For Anxl

What’s the biggest misconception people have about your work – that drives you mad?

I have the sense that some may think that I work more than I actually do. I've ran into people blinded by the apparent output, and whom worked themselves up to an unreal expectation of productivity. I've ran into this interesting problem where, the more data I made public, and the more explicit it is that I really only seldom actually sit to do deep work, the less people read the numbers, and blindly presupose that I must be at it endlessly, tirelessly each day of every week.

You mentioned that you always set up the purpose of the next day; but do you also set up experimentation spaces?

Of course, they go hand in hand. I usually begin by experimenting as part of the process. You can see my development workflow here, and it seems to pretty much the same for any project. Maybe I should graph the different ratios for each task, and see how much time I spend doin


For Xavier

Est-ce que l'action de te mettre à "saisir" ton temps est devenu rapidement un automatisme?

It took me about 2 years to get it right, I populated my logs of 2006 to 2008, with streaks of 40-50 days before giving up and forgetting about the system for a couple of days and weeks. And then trying it again, before, again, giving it up. After some time, I started to find a purpose to this data collection, either from graphing it into meaningful visualisations, or by using it as a base for project planning and time planning. My guess is that it is never second nature, it only has to exist in a place that is readily available and useful for it not to be forgotten and unused.

De quelle manière traites-tu la concurrence potentielle des activités ?


For Nin

I plan to publish music via distrokid, so i don't have to bother with micromanage each and every account.

I use Distrokid too, it's a terrible platform, with awful analytics tools with a super creepy CEO. But it does, like you said, centralizes a lot of pain of maintaining multiple platforms at once. iTunes/Spotify/etc are terrible platforms moneywise, for me. Most of my music income comes from Bandcamp.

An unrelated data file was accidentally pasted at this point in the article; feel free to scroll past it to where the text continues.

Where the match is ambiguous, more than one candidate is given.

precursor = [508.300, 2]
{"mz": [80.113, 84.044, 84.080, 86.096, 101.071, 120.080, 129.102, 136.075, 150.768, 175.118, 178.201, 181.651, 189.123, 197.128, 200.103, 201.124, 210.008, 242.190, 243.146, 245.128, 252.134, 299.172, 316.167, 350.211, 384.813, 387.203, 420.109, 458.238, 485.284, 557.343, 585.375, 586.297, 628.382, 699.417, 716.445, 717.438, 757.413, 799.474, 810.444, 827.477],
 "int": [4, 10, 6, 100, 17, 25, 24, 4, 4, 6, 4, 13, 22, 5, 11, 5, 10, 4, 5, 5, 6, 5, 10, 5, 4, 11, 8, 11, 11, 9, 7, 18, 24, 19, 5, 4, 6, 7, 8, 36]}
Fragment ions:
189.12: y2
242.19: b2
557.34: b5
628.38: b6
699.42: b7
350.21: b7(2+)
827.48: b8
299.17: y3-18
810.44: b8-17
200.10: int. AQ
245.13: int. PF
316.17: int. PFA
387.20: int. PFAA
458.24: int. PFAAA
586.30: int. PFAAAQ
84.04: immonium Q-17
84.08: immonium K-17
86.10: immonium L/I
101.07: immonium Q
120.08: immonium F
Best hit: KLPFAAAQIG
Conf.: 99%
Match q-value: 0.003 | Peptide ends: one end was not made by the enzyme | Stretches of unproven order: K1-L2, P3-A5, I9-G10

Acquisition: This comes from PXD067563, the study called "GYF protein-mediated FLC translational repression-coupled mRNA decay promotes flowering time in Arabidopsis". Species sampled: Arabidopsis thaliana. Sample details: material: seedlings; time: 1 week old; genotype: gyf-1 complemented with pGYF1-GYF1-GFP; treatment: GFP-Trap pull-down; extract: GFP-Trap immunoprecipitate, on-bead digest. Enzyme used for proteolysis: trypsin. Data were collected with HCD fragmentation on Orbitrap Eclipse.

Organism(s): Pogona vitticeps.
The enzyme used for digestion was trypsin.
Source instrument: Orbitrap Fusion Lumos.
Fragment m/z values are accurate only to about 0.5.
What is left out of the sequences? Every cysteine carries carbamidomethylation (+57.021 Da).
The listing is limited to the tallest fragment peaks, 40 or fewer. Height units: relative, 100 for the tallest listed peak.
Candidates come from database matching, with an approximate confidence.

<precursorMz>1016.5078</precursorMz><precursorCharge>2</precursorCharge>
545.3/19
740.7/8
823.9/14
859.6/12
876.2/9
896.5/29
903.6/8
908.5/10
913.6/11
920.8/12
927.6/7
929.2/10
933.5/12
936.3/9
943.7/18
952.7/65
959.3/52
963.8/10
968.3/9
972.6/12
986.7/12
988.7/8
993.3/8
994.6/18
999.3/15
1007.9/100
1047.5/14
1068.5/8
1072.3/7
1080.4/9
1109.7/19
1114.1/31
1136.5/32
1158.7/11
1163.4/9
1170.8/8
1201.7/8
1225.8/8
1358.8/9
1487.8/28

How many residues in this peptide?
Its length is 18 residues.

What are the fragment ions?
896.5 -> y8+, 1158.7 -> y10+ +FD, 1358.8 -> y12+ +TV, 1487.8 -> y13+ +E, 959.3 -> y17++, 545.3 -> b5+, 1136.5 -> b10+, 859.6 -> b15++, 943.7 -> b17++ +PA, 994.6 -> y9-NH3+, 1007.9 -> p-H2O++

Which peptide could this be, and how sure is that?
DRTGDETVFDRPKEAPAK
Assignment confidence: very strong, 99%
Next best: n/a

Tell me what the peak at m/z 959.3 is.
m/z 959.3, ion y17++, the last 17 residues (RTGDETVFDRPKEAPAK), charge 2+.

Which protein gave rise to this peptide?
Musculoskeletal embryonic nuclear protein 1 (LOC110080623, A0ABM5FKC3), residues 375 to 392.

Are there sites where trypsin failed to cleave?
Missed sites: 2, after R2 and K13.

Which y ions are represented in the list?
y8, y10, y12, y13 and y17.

The audience will have to find me.

When has that ever worked.


For InterfaceLovers

Devine Lu Linvega - XXIIVV(Photo)

Operating under the Neauoire moniker, Devine is a polymath working on a series of experimental tools and applications while sailing around the world and documenting their life at sea.

What led you into design?

I am not sure that I have arrived into design yet. But I certainly have been falling toward it from an early age. My first memories of optimizing for aesthetics had to do with evocative video game HUDs. From flight simulators, to turn-based RPGs, I gravitated toward the ones where most of the actual game experience happened within the interface itself. This manifested later in my enjoying of games like [Eve


For Itch

Why don’t you start by introducing yourselves, who are Rekka and Divine?

Rekka is an illustrator and animator creating assets for games, books and videos. Devine is a developer and designer building tools and writing music. Together we designed toys, printed books and released games - and some of it, while living on a sailboat.

You’ve recently began sailing around the Pacific Ocean while developing. What’s it been like to develop in such an extreme environment?

Some things were easier than others, access to power and reliable internet has been a challenge living in the remote islands of the South Pacific Ocean. But we're always looking for ways to improve our systems. With the help of Amos, we devised a way to automate the build process and upload updates using our VPN's bandwidth instead of our satellite phone's. We have acquired a small generator for grey days when our solar panels cannot give us enough power to do our work.